Oil steadies as drilling increases in tight market

Lloyd Doyle
July 9, 2018

According to the latest reports, inventories at Cushing, the futures delivery hub for US crude futures, fell to their lowest level in 3-1/2 years. Although there is some general nervousness over the U.S. In May, Indian refiners imported 4.7 million barrels or about nine times more than April and the most of any month based on US government data going back to 2015.

The futures on US WTI oil with delivery in August rose by 0.49% to 74.16 Dollars per barrel, while the Brent variety increased by 0.61% to 77.58 USD per barrel.

On Thursday, the U.S. Energy Administration (EIA) announced that U.S. crude inventories had risen 1.2 million barrels in the week to June 29, to 417.88 million barrels.

Oil slipped toward $77 a barrel on Friday, under pressure from higher Saudi production and trade tensions between the United States and China, although oil supply disruptions lent support.

As part of a wave of retaliation for Friday's US tariffs, China has threatened a 25 percent duty on imports of USA crude.

Tariffs would make US oil uncompetitive in China. This means China would begin buying more oil from the Middle East or West Africa.

Looming over the oil markets is the trade dispute between the United States and China, the world's two biggest economies.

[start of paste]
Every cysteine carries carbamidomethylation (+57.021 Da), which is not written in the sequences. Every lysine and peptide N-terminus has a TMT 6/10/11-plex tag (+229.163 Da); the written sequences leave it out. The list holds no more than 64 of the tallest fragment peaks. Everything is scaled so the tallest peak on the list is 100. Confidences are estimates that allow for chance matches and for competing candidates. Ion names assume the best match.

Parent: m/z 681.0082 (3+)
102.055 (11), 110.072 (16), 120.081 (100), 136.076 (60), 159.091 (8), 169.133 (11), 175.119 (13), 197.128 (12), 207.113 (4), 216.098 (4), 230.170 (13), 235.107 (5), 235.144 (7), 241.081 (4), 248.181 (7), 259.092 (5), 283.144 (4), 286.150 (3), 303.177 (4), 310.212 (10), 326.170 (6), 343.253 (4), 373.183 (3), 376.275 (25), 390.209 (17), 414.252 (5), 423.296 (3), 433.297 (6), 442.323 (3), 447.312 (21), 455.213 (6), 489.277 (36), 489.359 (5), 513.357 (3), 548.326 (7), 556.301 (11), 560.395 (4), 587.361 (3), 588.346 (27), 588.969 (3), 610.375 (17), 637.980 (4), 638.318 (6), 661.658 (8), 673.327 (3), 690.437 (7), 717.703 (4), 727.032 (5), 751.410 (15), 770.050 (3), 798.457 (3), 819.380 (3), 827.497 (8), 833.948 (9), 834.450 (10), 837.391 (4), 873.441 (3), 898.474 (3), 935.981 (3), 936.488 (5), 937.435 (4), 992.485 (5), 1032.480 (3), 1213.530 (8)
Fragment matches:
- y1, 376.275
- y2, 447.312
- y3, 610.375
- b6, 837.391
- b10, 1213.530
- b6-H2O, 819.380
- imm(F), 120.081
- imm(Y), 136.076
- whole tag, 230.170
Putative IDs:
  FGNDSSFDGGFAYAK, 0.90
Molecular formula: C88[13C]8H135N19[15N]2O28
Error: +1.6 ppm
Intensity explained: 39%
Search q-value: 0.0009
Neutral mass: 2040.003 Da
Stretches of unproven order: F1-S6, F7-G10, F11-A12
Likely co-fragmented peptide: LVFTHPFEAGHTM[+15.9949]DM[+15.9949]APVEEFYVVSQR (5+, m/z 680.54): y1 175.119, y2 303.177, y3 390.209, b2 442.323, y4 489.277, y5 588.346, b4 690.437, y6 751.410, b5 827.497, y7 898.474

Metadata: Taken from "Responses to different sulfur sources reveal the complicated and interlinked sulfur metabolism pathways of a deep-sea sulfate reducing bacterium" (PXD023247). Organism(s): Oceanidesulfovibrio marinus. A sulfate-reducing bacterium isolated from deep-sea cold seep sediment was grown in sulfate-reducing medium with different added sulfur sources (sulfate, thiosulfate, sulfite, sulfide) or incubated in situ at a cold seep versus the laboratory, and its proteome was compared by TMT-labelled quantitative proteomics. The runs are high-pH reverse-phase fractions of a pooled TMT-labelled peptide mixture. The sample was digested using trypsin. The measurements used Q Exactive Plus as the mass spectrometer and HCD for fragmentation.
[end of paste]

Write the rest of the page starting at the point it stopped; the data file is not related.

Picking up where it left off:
Shares of top oil marketing companies led the gains on NSE index, as US-China trade war fears weighed on oil prices. He added that his refinery had cancelled USA crude imports and would switch to Middle East or West African supplies instead.

In other news, potential supply shortages continue to be the hot topic. Venezuela is expected to lose another 400,000 bpd by year-end with production going to below 1 million bpd.

But for a crude market focused mainly on short-term impacts, analysts see nothing but gloom around the corner: in discussing the possibility of China placing a tariff on USA oil, Commerzbank said in a note that "Chinese demand would then shift to other suppliers, [and] because the oil market is already in tight supply due to the numerous outages, this would drive worldwide prices (Brent) further up".

"Iran's exports are some 2.7 million bpd, including condensate", it noted.

As for the Saudis upping their output, Bob Yawger, director of energy futures at Mizuho, said, "The more that Saudi Arabia adds to the market, the less of a supply cushion we have - that's a bullish twist to a bearish development". At this time, there may not be enough spare capacity to cover the losses from Venezuela and Libya.

Other reports by Iphone Fresh

Discuss This Article